To think that I should ever see
A Tiger Moth up in a tree:
A tree whose countenance is pressed
Against the Tiger's oily chest,
A tree whose leafy arms embrace
This thing which came to her through space.
A tree who may in summer wear
A battered airscrew in her hair,
And on her bosom shyly borne,
A set of mainplanes, somewhat torn,
While, lying close beside her heart,
Is tightly pressed an undercart.
A tree who held with tender care
This navigator of the air,
Until some men with tools and crane
Her burden carried home again.
Planes are repaired by fools like me,
But how can we repair the tree?
Oh! I have slipped the surly bonds of earth
And danced the skies on laughter-silvered wings;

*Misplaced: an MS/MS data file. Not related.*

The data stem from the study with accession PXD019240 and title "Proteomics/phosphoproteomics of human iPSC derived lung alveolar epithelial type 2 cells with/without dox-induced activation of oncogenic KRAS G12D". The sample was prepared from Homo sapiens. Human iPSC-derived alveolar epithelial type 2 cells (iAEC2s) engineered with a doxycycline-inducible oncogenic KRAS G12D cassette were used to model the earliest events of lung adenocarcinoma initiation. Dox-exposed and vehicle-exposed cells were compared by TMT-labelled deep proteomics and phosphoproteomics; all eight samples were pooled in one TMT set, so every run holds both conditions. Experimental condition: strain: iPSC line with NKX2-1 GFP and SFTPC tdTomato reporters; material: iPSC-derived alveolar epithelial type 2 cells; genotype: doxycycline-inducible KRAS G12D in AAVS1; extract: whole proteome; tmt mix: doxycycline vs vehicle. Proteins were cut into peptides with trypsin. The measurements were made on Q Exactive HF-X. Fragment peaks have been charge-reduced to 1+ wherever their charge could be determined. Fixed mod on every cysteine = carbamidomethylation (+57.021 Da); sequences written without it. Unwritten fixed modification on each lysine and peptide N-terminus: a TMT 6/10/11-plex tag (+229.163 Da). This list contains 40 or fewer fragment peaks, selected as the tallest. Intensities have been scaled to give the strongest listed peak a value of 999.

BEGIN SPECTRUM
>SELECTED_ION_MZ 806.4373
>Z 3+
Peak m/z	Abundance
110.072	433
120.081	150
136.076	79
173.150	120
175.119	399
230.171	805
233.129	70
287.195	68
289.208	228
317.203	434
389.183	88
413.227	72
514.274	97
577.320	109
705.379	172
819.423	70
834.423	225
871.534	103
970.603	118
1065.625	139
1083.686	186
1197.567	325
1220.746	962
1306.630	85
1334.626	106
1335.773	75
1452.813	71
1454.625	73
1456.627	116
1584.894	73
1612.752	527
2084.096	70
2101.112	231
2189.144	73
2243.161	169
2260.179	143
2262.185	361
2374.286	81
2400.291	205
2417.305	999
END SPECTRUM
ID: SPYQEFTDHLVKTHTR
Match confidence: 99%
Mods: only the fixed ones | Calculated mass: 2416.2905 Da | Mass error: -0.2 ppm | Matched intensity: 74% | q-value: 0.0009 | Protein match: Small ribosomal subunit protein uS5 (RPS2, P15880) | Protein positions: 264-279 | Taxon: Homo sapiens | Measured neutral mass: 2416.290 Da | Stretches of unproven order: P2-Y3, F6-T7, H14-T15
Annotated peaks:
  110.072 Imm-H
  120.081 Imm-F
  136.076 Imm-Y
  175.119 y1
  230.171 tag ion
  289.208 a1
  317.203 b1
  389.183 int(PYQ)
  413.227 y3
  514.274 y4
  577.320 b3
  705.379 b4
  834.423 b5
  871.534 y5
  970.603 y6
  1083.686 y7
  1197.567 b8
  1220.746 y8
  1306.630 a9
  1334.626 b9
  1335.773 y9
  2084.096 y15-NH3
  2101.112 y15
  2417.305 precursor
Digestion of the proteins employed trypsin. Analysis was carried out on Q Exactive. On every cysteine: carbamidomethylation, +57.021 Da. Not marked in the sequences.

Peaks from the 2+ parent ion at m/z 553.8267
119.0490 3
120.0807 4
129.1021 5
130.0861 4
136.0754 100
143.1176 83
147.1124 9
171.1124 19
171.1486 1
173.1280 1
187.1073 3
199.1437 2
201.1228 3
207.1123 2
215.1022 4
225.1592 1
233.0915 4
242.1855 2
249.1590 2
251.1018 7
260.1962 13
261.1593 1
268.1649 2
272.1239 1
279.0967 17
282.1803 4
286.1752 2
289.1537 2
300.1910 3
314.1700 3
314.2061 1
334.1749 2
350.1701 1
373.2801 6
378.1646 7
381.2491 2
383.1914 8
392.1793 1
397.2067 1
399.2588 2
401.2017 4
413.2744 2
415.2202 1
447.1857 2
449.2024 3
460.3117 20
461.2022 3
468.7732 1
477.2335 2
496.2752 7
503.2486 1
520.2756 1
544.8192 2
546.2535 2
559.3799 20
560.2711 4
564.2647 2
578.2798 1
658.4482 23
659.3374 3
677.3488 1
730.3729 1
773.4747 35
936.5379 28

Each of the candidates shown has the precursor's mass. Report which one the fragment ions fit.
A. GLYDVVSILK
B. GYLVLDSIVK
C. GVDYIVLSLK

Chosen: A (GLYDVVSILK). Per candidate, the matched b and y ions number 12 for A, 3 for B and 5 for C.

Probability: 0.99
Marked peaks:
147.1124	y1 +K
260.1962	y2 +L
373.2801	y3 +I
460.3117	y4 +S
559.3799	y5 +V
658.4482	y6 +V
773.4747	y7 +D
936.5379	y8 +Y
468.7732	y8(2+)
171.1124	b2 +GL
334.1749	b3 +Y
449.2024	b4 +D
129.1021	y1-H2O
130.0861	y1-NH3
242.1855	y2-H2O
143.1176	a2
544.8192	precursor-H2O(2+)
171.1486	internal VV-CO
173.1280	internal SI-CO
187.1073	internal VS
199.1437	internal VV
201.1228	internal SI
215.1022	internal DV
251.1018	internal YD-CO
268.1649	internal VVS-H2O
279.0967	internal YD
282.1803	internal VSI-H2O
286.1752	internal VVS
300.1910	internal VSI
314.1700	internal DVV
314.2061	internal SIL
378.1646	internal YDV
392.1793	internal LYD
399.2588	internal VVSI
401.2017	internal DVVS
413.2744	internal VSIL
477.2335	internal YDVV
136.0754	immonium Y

Sunward I've climbed, and joined the tumbling mirth
Of sun-split clouds - and done a hundred things
You have not dreamed of - wheeled and soared and swung
High in the sunlit silence. Hov'ring there
I've chased the shouting wind along, and flung
My eager craft through footless halls of air.
Up, up the long delirious, burning blue,
I've topped the windswept heights with easy grace
Where never lark, or even eagle flew -
And, while with silent lifting mind I've trod
The high untresspassed sanctity of space,
Put out my hand and touched the face of God.
Pilot Officer Gillespie Magee
No 412 squadron, RCAF
Killed 11 December 1941